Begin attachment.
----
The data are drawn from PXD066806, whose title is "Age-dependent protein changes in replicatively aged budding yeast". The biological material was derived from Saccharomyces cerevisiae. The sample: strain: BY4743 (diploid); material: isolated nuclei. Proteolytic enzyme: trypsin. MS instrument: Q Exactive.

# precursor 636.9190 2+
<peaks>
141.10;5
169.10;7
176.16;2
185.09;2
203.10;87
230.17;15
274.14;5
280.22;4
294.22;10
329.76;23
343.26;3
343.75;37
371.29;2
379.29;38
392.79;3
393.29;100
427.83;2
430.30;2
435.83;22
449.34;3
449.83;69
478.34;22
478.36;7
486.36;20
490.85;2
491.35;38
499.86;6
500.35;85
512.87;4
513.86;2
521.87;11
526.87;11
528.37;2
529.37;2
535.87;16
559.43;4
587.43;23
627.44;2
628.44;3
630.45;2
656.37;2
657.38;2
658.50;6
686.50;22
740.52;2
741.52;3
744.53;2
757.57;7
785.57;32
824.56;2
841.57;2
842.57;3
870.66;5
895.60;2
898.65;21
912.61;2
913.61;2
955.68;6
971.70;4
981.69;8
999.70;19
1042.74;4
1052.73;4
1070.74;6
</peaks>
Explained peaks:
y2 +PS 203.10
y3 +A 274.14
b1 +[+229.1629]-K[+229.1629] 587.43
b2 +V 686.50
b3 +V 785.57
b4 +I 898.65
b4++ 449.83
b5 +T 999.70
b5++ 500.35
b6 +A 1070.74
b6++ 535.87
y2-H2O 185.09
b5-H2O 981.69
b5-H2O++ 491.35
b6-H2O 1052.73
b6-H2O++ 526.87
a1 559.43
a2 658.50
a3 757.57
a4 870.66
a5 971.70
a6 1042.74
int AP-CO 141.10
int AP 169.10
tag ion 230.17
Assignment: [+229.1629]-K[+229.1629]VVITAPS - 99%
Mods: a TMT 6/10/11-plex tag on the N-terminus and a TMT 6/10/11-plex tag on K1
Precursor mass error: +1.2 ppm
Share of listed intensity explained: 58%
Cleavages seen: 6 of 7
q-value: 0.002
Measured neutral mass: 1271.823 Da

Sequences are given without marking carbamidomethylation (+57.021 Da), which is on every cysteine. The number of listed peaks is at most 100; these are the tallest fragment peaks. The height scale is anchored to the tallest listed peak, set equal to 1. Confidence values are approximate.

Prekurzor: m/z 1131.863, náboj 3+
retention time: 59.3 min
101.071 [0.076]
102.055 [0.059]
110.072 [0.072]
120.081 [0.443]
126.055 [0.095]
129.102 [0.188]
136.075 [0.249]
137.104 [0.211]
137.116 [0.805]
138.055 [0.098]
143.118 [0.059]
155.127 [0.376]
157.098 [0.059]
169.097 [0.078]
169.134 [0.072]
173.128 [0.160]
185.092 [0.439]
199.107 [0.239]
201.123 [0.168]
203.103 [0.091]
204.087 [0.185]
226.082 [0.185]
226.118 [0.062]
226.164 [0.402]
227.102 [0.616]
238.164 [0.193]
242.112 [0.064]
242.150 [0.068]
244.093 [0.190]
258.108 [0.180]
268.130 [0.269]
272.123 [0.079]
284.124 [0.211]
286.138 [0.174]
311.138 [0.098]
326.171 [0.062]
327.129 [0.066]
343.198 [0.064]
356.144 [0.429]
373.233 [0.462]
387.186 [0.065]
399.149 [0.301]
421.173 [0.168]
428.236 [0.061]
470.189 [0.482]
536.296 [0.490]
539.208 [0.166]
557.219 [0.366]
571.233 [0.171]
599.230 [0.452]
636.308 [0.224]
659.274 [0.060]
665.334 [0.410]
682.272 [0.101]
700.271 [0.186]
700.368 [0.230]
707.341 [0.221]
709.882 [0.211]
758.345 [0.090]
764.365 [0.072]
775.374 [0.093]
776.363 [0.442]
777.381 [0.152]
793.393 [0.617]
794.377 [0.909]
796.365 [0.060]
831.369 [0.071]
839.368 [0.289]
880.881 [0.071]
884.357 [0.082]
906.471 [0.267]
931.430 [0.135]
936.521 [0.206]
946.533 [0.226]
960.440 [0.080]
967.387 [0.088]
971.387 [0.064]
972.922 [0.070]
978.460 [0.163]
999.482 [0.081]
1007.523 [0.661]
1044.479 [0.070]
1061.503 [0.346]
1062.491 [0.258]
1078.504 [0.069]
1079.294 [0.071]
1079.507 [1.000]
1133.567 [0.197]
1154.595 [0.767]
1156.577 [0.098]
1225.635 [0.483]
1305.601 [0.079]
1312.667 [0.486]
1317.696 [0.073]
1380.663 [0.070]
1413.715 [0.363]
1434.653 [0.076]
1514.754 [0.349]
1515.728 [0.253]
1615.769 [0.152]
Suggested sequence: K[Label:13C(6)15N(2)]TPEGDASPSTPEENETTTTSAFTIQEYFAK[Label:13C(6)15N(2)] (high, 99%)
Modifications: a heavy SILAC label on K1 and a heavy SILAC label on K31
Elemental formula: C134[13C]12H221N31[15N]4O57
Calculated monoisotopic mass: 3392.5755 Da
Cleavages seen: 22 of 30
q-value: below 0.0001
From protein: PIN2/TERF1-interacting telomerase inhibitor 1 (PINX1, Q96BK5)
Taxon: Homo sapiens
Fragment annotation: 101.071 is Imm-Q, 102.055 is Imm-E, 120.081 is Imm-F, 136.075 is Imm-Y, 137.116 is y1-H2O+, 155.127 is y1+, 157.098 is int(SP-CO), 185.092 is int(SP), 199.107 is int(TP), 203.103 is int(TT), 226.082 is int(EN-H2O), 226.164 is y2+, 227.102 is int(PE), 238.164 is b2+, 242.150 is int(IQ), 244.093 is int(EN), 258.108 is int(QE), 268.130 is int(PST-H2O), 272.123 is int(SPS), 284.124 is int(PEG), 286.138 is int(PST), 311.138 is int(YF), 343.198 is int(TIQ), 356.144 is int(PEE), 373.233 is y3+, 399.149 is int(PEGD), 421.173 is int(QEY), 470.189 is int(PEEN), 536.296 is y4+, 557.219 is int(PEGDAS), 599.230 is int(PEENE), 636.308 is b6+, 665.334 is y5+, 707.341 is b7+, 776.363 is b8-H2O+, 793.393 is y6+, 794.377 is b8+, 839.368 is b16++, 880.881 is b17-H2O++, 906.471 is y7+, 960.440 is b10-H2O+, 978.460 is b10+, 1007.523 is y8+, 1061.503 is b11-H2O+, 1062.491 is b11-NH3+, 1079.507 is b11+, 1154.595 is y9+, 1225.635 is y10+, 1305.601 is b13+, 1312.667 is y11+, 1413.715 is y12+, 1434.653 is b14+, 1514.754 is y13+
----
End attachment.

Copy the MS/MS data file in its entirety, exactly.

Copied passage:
The data are drawn from PXD066806, whose title is "Age-dependent protein changes in replicatively aged budding yeast". The biological material was derived from Saccharomyces cerevisiae. The sample: strain: BY4743 (diploid); material: isolated nuclei. Proteolytic enzyme: trypsin. MS instrument: Q Exactive.

# precursor 636.9190 2+
<peaks>
141.10;5
169.10;7
176.16;2
185.09;2
203.10;87
230.17;15
274.14;5
280.22;4
294.22;10
329.76;23
343.26;3
343.75;37
371.29;2
379.29;38
392.79;3
393.29;100
427.83;2
430.30;2
435.83;22
449.34;3
449.83;69
478.34;22
478.36;7
486.36;20
490.85;2
491.35;38
499.86;6
500.35;85
512.87;4
513.86;2
521.87;11
526.87;11
528.37;2
529.37;2
535.87;16
559.43;4
587.43;23
627.44;2
628.44;3
630.45;2
656.37;2
657.38;2
658.50;6
686.50;22
740.52;2
741.52;3
744.53;2
757.57;7
785.57;32
824.56;2
841.57;2
842.57;3
870.66;5
895.60;2
898.65;21
912.61;2
913.61;2
955.68;6
971.70;4
981.69;8
999.70;19
1042.74;4
1052.73;4
1070.74;6
</peaks>
Explained peaks:
y2 +PS 203.10
y3 +A 274.14
b1 +[+229.1629]-K[+229.1629] 587.43
b2 +V 686.50
b3 +V 785.57
b4 +I 898.65
b4++ 449.83
b5 +T 999.70
b5++ 500.35
b6 +A 1070.74
b6++ 535.87
y2-H2O 185.09
b5-H2O 981.69
b5-H2O++ 491.35
b6-H2O 1052.73
b6-H2O++ 526.87
a1 559.43
a2 658.50
a3 757.57
a4 870.66
a5 971.70
a6 1042.74
int AP-CO 141.10
int AP 169.10
tag ion 230.17
Assignment: [+229.1629]-K[+229.1629]VVITAPS - 99%
Mods: a TMT 6/10/11-plex tag on the N-terminus and a TMT 6/10/11-plex tag on K1
Precursor mass error: +1.2 ppm
Share of listed intensity explained: 58%
Cleavages seen: 6 of 7
q-value: 0.002
Measured neutral mass: 1271.823 Da

Sequences are given without marking carbamidomethylation (+57.021 Da), which is on every cysteine. The number of listed peaks is at most 100; these are the tallest fragment peaks. The height scale is anchored to the tallest listed peak, set equal to 1. Confidence values are approximate.

Prekurzor: m/z 1131.863, náboj 3+
retention time: 59.3 min
101.071 [0.076]
102.055 [0.059]
110.072 [0.072]
120.081 [0.443]
126.055 [0.095]
129.102 [0.188]
136.075 [0.249]
137.104 [0.211]
137.116 [0.805]
138.055 [0.098]
143.118 [0.059]
155.127 [0.376]
157.098 [0.059]
169.097 [0.078]
169.134 [0.072]
173.128 [0.160]
185.092 [0.439]
199.107 [0.239]
201.123 [0.168]
203.103 [0.091]
204.087 [0.185]
226.082 [0.185]
226.118 [0.062]
226.164 [0.402]
227.102 [0.616]
238.164 [0.193]
242.112 [0.064]
242.150 [0.068]
244.093 [0.190]
258.108 [0.180]
268.130 [0.269]
272.123 [0.079]
284.124 [0.211]
286.138 [0.174]
311.138 [0.098]
326.171 [0.062]
327.129 [0.066]
343.198 [0.064]
356.144 [0.429]
373.233 [0.462]
387.186 [0.065]
399.149 [0.301]
421.173 [0.168]
428.236 [0.061]
470.189 [0.482]
536.296 [0.490]
539.208 [0.166]
557.219 [0.366]
571.233 [0.171]
599.230 [0.452]
636.308 [0.224]
659.274 [0.060]
665.334 [0.410]
682.272 [0.101]
700.271 [0.186]
700.368 [0.230]
707.341 [0.221]
709.882 [0.211]
758.345 [0.090]
764.365 [0.072]
775.374 [0.093]
776.363 [0.442]
777.381 [0.152]
793.393 [0.617]
794.377 [0.909]
796.365 [0.060]
831.369 [0.071]
839.368 [0.289]
880.881 [0.071]
884.357 [0.082]
906.471 [0.267]
931.430 [0.135]
936.521 [0.206]
946.533 [0.226]
960.440 [0.080]
967.387 [0.088]
971.387 [0.064]
972.922 [0.070]
978.460 [0.163]
999.482 [0.081]
1007.523 [0.661]
1044.479 [0.070]
1061.503 [0.346]
1062.491 [0.258]
1078.504 [0.069]
1079.294 [0.071]
1079.507 [1.000]
1133.567 [0.197]
1154.595 [0.767]
1156.577 [0.098]
1225.635 [0.483]
1305.601 [0.079]
1312.667 [0.486]
1317.696 [0.073]
1380.663 [0.070]
1413.715 [0.363]
1434.653 [0.076]
1514.754 [0.349]
1515.728 [0.253]
1615.769 [0.152]
Suggested sequence: K[Label:13C(6)15N(2)]TPEGDASPSTPEENETTTTSAFTIQEYFAK[Label:13C(6)15N(2)] (high, 99%)
Modifications: a heavy SILAC label on K1 and a heavy SILAC label on K31
Elemental formula: C134[13C]12H221N31[15N]4O57
Calculated monoisotopic mass: 3392.5755 Da
Cleavages seen: 22 of 30
q-value: below 0.0001
From protein: PIN2/TERF1-interacting telomerase inhibitor 1 (PINX1, Q96BK5)
Taxon: Homo sapiens
Fragment annotation: 101.071 is Imm-Q, 102.055 is Imm-E, 120.081 is Imm-F, 136.075 is Imm-Y, 137.116 is y1-H2O+, 155.127 is y1+, 157.098 is int(SP-CO), 185.092 is int(SP), 199.107 is int(TP), 203.103 is int(TT), 226.082 is int(EN-H2O), 226.164 is y2+, 227.102 is int(PE), 238.164 is b2+, 242.150 is int(IQ), 244.093 is int(EN), 258.108 is int(QE), 268.130 is int(PST-H2O), 272.123 is int(SPS), 284.124 is int(PEG), 286.138 is int(PST), 311.138 is int(YF), 343.198 is int(TIQ), 356.144 is int(PEE), 373.233 is y3+, 399.149 is int(PEGD), 421.173 is int(QEY), 470.189 is int(PEEN), 536.296 is y4+, 557.219 is int(PEGDAS), 599.230 is int(PEENE), 636.308 is b6+, 665.334 is y5+, 707.341 is b7+, 776.363 is b8-H2O+, 793.393 is y6+, 794.377 is b8+, 839.368 is b16++, 880.881 is b17-H2O++, 906.471 is y7+, 960.440 is b10-H2O+, 978.460 is b10+, 1007.523 is y8+, 1061.503 is b11-H2O+, 1062.491 is b11-NH3+, 1079.507 is b11+, 1154.595 is y9+, 1225.635 is y10+, 1305.601 is b13+, 1312.667 is y11+, 1413.715 is y12+, 1434.653 is b14+, 1514.754 is y13+